Even for those who expected nothing, COP15 was still a huge disappointment; a body-blow to a stricken planet, its environment and its politics. For this we owe a “special” thank-you, as per usual on matters of war and justice, to the USA. For people who put their faith in Barack Obama, he proved more Judas than Jesus, for thirty pieces of silver read dirty piles of petrodollars. Nevertheless, there were signs of hope: ourselves, the climate justice movement.
Here participants in last year’s Climate Camp Cymru reflect on Copenhagen.
From Pembroke to the People’s Assembly
by Vicky Moller
UK climate campers were central to the humorous heroic endeavour to storm the Bella Centre and hold a People’s Assembly there. It failed, so people sat down between the police battle lines and held it anyway on the frozen ground.
20 groups formed circles, debated and made action plans while the battles rumbled on two sides of them. “Surreal!” commented one of many first-time protesters.
I was on the metro with delegates who rose to wave and cheer the protesters who embodied their feelings. “I’m fed up with being a scientist, I want to be a trouble-maker,” said one. In this Euro capital of cycling (a third of Danish journeys are made by bike), abandoned old bikes are everywhere.
Many protesters had been to the workshop, “The Candy Factory”, and made up working bicycles from the hundreds discarded in affluent Copenhagen. The bikes would be left behind for the needier people of the city. Meantime, they were used in protests and to transport food, much of it reclaimed from skips, the city’s surplus.
Copenhagen turned the world upside down. There were governments in the grand Bella Centre acting like children while children on the frozen streets acted like governments. I saw the powerful in disarray; humour defeat fury; generosity feed thousands. As far as I know, only one person was deported – for cycling into a policeman. And he was from Pembrokeshire, my neighbour! I don’t think I know a gentler boy, a bit clumsy perhaps...
by Isabel, Alex and friends
UNfair play is a group of young people who went to the UN negotiations in Copenhagen determined to do everything in their power to amplify the voice of the poorest countries, those who contribute least to climate change and have most to lose.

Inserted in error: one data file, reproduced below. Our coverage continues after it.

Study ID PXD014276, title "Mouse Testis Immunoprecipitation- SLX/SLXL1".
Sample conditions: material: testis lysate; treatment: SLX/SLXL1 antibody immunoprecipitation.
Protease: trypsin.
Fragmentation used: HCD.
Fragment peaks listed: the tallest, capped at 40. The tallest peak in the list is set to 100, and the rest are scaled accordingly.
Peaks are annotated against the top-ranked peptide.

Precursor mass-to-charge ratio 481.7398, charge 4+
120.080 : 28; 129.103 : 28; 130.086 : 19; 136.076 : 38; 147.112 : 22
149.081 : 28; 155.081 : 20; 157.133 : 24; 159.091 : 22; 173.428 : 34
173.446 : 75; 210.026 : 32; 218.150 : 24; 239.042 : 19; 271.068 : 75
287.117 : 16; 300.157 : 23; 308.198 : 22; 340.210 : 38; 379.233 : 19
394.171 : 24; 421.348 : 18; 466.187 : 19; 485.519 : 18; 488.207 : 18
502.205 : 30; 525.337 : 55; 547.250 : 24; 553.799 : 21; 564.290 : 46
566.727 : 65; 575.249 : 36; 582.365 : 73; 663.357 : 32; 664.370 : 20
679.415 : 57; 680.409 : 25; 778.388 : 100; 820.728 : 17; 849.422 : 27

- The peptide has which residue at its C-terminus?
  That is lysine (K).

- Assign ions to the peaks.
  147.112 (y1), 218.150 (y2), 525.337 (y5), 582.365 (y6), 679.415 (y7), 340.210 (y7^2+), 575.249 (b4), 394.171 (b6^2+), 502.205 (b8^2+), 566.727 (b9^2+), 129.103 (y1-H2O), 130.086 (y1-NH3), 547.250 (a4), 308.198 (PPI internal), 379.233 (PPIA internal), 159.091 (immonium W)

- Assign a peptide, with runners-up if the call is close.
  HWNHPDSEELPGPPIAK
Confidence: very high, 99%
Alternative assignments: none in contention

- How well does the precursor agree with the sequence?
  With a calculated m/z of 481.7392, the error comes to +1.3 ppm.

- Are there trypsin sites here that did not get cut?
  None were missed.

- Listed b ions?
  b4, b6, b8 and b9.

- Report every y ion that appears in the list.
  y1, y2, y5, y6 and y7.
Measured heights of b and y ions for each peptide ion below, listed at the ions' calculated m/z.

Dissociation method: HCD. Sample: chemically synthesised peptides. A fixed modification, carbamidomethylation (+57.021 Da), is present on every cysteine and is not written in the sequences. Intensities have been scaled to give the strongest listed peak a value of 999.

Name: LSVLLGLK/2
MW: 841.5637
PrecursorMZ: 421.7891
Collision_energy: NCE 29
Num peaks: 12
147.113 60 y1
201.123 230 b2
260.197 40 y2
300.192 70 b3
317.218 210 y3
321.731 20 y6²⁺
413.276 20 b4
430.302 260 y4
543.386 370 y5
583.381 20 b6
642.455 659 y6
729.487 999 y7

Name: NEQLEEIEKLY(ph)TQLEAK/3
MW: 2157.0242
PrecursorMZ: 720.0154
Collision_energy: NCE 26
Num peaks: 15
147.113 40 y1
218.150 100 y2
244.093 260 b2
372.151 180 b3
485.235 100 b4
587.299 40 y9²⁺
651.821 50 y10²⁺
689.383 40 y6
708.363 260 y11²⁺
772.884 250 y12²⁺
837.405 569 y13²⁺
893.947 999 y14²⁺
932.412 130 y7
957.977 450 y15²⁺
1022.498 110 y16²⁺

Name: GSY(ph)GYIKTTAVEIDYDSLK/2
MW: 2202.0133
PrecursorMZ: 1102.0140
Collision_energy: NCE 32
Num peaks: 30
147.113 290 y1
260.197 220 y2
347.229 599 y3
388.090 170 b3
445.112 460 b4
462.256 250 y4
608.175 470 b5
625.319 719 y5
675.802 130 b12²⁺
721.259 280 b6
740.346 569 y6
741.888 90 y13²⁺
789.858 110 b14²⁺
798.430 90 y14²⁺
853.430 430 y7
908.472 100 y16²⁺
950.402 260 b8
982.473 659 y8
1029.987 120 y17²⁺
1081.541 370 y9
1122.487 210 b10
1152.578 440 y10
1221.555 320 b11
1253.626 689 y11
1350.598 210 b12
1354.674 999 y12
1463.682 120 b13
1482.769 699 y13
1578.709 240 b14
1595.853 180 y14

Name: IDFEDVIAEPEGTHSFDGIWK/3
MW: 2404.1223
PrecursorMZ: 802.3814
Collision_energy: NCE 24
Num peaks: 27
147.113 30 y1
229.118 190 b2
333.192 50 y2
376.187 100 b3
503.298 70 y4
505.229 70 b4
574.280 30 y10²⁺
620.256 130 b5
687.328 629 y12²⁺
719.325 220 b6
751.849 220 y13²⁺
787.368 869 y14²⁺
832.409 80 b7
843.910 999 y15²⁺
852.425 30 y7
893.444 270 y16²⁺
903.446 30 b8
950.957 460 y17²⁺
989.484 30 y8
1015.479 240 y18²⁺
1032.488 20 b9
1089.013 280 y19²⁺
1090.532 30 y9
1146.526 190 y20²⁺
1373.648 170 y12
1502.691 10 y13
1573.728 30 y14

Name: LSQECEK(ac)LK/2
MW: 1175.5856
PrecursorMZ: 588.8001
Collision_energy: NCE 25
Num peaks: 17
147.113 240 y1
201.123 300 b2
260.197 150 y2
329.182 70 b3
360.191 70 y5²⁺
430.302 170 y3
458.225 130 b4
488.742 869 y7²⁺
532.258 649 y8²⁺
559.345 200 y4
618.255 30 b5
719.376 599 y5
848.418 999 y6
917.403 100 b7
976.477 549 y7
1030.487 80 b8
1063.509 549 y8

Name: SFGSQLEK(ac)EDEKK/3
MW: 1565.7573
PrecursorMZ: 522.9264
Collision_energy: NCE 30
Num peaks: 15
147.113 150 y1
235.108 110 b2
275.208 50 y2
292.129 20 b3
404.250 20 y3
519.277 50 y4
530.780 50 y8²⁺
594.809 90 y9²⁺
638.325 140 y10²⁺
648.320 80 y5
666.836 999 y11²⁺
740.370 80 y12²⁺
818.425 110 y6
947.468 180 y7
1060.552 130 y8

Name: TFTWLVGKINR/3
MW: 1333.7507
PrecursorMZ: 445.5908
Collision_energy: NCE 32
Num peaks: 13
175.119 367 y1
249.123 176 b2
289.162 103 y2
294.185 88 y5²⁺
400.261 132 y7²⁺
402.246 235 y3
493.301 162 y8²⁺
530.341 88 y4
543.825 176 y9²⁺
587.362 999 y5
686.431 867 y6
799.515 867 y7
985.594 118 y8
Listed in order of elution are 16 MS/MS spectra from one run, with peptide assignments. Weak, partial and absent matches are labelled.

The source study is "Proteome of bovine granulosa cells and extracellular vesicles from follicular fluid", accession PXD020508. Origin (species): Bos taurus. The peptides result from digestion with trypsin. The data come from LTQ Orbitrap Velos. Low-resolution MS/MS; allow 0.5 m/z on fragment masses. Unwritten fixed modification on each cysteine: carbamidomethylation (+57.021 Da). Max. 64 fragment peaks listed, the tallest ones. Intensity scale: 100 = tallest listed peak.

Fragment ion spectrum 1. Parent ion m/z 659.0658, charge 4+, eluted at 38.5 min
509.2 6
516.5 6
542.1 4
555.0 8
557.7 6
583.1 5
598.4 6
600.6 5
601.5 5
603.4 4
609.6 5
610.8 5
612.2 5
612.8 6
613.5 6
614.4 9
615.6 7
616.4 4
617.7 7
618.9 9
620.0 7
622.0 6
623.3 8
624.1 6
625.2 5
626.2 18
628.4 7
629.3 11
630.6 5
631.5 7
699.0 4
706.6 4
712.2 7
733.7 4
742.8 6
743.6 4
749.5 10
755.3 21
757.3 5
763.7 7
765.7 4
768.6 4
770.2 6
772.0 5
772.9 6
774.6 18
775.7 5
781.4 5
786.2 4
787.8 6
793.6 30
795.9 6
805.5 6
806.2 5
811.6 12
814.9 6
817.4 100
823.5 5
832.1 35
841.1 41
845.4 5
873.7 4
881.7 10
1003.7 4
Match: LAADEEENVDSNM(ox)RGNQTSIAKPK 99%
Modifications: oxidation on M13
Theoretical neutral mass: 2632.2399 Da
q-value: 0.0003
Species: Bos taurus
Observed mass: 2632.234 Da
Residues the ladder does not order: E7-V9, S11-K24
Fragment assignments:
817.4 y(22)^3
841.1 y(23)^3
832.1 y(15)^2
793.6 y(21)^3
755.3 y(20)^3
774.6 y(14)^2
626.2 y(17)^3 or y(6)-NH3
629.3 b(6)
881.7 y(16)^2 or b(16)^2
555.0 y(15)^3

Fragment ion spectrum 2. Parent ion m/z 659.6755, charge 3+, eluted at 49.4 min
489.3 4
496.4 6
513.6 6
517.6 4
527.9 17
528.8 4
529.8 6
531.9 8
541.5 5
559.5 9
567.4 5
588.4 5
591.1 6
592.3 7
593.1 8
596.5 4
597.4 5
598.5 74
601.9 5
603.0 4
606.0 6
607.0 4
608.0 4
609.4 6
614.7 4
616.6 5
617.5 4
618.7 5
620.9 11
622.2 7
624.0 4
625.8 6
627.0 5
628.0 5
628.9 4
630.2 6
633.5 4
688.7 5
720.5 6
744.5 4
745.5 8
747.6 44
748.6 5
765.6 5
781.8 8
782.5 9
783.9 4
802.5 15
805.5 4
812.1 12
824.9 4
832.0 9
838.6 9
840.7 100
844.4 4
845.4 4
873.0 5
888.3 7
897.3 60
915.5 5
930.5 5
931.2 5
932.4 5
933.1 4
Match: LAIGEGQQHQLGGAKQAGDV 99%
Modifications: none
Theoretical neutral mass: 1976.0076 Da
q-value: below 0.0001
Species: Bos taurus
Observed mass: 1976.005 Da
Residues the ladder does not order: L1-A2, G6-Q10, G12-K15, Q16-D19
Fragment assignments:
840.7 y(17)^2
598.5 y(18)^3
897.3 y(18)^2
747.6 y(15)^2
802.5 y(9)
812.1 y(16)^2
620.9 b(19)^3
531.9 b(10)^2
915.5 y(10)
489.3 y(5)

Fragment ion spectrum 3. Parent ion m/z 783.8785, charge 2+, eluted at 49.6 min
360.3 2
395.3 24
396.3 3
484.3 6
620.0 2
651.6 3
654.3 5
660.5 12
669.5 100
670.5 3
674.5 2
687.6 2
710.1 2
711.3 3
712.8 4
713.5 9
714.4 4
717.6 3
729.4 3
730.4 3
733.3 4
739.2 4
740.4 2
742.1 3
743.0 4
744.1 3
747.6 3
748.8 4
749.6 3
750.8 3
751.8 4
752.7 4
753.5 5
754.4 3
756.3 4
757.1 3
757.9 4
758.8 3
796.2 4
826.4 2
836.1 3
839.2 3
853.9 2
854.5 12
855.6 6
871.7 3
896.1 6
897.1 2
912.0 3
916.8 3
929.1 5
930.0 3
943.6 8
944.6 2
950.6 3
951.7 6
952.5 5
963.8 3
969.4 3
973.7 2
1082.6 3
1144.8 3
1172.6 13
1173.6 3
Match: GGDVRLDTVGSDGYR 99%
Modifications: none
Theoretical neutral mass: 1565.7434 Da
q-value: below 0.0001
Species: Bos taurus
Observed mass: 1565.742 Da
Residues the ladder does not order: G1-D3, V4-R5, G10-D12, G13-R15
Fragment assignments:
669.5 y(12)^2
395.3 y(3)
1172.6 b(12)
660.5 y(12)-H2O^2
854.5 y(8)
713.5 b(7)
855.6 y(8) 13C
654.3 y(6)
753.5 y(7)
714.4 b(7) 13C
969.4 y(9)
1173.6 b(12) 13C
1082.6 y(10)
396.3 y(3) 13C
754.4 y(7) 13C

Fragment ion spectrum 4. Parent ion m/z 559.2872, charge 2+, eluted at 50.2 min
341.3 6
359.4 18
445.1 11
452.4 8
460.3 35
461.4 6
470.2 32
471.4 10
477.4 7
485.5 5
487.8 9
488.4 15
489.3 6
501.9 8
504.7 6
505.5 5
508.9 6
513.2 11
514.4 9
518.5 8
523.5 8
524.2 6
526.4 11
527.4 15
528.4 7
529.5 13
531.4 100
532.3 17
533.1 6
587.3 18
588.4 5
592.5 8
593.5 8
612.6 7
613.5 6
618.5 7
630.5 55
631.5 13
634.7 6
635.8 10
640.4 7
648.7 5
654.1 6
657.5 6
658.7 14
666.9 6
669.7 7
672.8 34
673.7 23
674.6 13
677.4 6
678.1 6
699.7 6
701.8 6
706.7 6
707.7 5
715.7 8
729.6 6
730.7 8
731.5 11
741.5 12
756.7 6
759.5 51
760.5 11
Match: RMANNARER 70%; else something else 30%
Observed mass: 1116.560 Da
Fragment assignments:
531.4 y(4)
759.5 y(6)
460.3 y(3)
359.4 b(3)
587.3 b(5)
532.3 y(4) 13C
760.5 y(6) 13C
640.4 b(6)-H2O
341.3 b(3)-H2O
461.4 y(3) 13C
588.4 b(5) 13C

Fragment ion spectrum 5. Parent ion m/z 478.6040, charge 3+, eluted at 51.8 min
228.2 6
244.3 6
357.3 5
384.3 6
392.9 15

20 December 2009: There is a text on the table. We all know it’s not enough: it’s not fair, ambitious or legally binding… State after state takes the floor to emphasise that if this deal were signed, it would lead to the deaths of large chunks of humanity.
The most shocking part of all of this is how it was created. Earlier this week, China was in uproar over the Danish text – “It’s fallen out of the sky, there is no way we can discuss this”. Meetings are happening behind closed doors, for those countries informally dubbed “friends of the chair”. Out came an “agreement” that no one will agree to. Sovereign equality has been ignored.
At the beginning of the week, civil society organisations were largely evicted from the conference centre. Posters reading “How can you make decisions about us, without us?” appeared everywhere. The same now seems to have happened to the less economically-advanced.
Thankfully, at least for now, it is impossible to make a deal about them without them. UN consensus rules that everybody needs to agree, which is why no agreement has come out yet. Hopefully, at some point in the near future, those who are excluding others will realise that they are excluding themselves as much as the rest of the world.
by Lotte Reimer
Open letter to the Danish government on the land of her fathers (and mothers):
A bewildered young man sits in a Copenhagen café, cold, lonely, his wrists hurting. What happened?
One moment he was marching full of hope towards a better world. The next he was sitting on the cold ground with his wrists held behind his back with plastic cable ties. Held for hours, released in the middle of the night in a foreign city. What had he done wrong? Nobody told him.
A nice middle-aged woman stands in the street, tears streaming down her cheeks. Pepper spray, they say, her own fault. She went to meet the climate negotiators, she had something to say. About her grandchildren’s future. But you can’t do that in a democracy.
A young policeman nervously watches the crowd from behind his black visor. He can’t see the hopeful young man. He can’t see the nice middle-aged woman with her message to the leaders. Her resemblance to his mother. He sees only troublemakers. He has a job to do. He has to protect… What was it again? Citizens? But they’re marching! Delegates? But they want to meet with the march! Democracy? But what is that? It’s too difficult. It’s just a job. Just follow orders.
Brian Mikkelsen, Danish Minister of Justice, you praise the police for a job well done. You are wrong!
Your government was wrong all along. With your “rascal package” legislation, your massive show of force, the “baton soup”, pepper sprays, water canon, “Guantanamo lite” detention cages…. You were all so terribly wrong.
That wasn’t the agenda. It was about our shared future. And we had something to say.